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Conservationists give stick to beef over land clearing rates


The Queensland Conservation Council has denied launching an attack on the state’s beef industry after releasing what it has called evidence of widespread deforestation to expand livestock production.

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Among details contained in a report – slammed as “blatant lies” by farm organisation AgForce – the conservation group claims 1 million hectares of bushland was cleared primarily for beef production between 2014-2019.

The findings from the report have prompted the QCC to take a swipe at rural landholders and the State Government’s Vegetation Management Act that regulates land clearing.

The report says that over the five-year study period, covering the last years of the one-term Newman LNP government and the first four years of the Palaszczuk Labor administration, beef producers found loopholes in the legislation to expand pasture production at the expense of native forest and threatened ecosystems.

Among the damage, the report’s authors conclude, was the destruction of habitats for 388 nationally threatened species, including koalas, and 14 threatened ecological communities.

The report also claims to have discovered 110 hectares of cleared ‘high value’ regrowth forest.

QCC nature campaigner Natalie Frost said “hundreds of thousands” of hectares of native forest were cleared every year, much of it home to some of Australia’s most iconic endangered species.

“Much of this clearing is because of gaping loopholes in the state’s Vegetation Management Act, which is long overdue for reform,” she said.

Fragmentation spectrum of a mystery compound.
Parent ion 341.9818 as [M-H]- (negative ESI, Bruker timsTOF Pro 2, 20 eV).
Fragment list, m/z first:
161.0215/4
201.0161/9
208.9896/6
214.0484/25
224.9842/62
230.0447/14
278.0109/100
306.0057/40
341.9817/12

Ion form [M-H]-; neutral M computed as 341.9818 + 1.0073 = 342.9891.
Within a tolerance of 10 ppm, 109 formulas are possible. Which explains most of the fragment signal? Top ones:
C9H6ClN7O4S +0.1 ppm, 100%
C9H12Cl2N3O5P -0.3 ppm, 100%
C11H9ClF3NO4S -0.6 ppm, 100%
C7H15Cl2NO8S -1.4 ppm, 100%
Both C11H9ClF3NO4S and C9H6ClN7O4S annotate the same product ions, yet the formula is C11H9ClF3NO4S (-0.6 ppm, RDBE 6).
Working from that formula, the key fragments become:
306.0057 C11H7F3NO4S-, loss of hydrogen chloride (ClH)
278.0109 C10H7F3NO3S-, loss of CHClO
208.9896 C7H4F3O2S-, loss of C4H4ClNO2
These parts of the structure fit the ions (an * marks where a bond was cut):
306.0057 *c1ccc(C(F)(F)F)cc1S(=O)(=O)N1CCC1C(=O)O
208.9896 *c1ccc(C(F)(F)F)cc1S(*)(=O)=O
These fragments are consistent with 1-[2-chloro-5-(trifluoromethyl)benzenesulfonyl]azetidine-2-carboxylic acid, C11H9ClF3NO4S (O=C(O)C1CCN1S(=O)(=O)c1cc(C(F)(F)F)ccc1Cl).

“Unless the government closes these loopholes and invests in incentives for landholders to manage the land in ways that work for nature and their businesses, we’re going to continue to see swathes of Queensland’s forests and bushland bulldozed for beef.”

Agforce chief executive Mike Guerin said the report was littered with lies and ‘cherry-picked’ data to suit a biased agenda.

“It’s just pure lies – I could sit here and pick holes in their data all day,” he said.

“We’ve offered them (QCC) an olive branch to sit down with us and talk through the issues to work through them together, but they refuse to do that. Instead, they’ve opted to attack us in the media.”

Frost told InQueensland it was her organisation’s role to expose wrongdoing against the environment and was holding beef producers to account to protect their sales to export markets where some overseas countries, such as those in the EU, were moving towards banning imports of beef from deforested land.

“The data shows that the overwhelming majority of land cleared is for beef,” Frost said.

“If we can develop a plan and close the loopholes for the beef industry and work with the beef industry to address that then we’re going to be solving the majority of the land clearing issues within Queensland.

“Beef is a very important industry for Queensland. There are many producers who work with the environment constructively and we want to see more of them work in this way and have more producers incentivised to achieve good outcomes for the environment and their businesses, not vilified in international markets.”

The Palaszczuk Government last strengthened the 1999 ‘Veg Act’ as it is commonly called in March 2018, following criticism of the Newman Government for relaxing clearing controls.

The government also reviewed clearing codes as part of the legislation amendments to ensure they were based on the best available science.

Higher-resolution satellite technology was also introduced to track changes more accurately in vegetation, including vegetation changes showing signs of human intervention.

A spokesperson for the Department of Resources said the laws strike a balance between allowing landholders to sustainably manage and grow their farm operations in support of the state’s multi-billion-dollar agricultural industry.

“We will continue to work with industry and the community on the best ways to manage land clearing,” the spokesperson said.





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